In the summer of 1983, Hip Hop crossed the Atlantic and hit the UK like a cultural tsunami. It was instantly embraced by young people of all backgrounds and ethnicities in the UK’s inner cities and elsewhere.
Bronx recording artist Afrika Bambaataa was the spiritual leader of the movement. His music, especially the iconic anthem ‘Planet Rock’, together with frequent trips to the UK as Hip Hop’s ambassador helped to cement the influence of the culture and promote Hip Hop’s message of ‘Peace Unity and Love’ between peoples.
Zulu Dawn is a unique photo-documentary record of those early days from 1984-1990. At first, dancers imitated what they saw on videos such as Malcolm McLaren’s ‘Buffalo Gals’ and in the film ‘Wild Style’, yet before long they exercised their own talents and cultural influences on the development of rap, deejaying, graffiti art, and dance.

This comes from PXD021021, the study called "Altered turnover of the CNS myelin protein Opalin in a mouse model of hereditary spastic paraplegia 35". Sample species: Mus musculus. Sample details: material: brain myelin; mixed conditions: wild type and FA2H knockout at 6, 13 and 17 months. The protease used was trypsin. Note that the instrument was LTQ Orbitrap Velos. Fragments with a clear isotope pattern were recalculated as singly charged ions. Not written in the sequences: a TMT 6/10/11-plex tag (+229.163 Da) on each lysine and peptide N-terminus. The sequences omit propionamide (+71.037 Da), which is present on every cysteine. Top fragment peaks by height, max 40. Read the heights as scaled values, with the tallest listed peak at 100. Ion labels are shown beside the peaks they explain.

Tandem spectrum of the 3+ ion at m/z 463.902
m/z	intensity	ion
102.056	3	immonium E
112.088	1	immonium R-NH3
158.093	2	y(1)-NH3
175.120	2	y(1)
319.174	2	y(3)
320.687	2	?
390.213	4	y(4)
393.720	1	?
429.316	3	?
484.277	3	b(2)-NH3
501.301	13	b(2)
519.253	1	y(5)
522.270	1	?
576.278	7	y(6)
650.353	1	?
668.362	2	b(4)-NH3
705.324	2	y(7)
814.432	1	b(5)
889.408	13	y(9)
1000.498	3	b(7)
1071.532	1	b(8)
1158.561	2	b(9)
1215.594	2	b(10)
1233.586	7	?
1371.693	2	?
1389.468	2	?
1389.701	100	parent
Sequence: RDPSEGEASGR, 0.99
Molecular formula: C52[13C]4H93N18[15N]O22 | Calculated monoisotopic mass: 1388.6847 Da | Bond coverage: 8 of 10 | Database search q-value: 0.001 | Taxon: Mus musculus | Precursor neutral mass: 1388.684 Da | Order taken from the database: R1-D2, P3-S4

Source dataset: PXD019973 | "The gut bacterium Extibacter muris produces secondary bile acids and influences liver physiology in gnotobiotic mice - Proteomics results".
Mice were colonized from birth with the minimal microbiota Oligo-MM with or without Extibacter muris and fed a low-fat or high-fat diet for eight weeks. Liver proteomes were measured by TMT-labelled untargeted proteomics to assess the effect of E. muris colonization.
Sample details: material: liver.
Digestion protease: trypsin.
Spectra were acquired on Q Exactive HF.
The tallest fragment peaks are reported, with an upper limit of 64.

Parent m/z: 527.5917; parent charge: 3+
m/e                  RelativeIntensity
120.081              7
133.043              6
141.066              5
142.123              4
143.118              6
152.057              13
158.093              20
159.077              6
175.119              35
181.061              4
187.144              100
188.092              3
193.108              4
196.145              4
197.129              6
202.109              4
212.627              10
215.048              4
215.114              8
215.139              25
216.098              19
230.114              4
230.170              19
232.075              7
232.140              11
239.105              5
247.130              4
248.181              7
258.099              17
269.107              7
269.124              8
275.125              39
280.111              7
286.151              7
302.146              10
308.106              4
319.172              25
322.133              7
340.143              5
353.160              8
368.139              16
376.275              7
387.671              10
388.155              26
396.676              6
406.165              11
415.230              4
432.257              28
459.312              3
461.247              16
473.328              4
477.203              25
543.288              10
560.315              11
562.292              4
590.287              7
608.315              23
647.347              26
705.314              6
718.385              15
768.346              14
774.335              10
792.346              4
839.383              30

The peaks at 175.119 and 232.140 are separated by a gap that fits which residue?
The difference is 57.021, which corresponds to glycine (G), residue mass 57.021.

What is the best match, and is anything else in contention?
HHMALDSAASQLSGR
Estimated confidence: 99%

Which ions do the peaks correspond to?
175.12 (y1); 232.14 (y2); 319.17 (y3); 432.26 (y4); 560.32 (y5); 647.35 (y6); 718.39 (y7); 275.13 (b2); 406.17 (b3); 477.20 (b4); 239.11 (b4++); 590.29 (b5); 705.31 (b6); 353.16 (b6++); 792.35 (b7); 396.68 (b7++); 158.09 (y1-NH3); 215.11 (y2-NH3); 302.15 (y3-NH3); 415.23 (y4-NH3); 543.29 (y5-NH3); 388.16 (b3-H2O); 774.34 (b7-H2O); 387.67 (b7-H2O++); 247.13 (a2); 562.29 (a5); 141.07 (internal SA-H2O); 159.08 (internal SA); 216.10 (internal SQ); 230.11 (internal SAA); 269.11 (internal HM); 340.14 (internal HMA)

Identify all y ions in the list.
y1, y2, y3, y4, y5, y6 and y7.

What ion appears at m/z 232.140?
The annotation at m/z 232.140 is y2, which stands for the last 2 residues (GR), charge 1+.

Martin Jones was intimately involved with the development of Hip Hop in the UK Midlands as a manager and agent. He documented the forming of the first crews, epic dance battles, early graffiti art and the climax of early B Boying at the filming of Electro Rock and the culmination of 80s graffiti art at the Bridlington International Street Art Contest.
He follows the early careers of individuals who later became famous, such as Goldie, and 3D of Massive Attack, and in the final chapter he catches up with some of the people he knew or managed back in the 1980s, to discover how Hip Hop shaped their lives.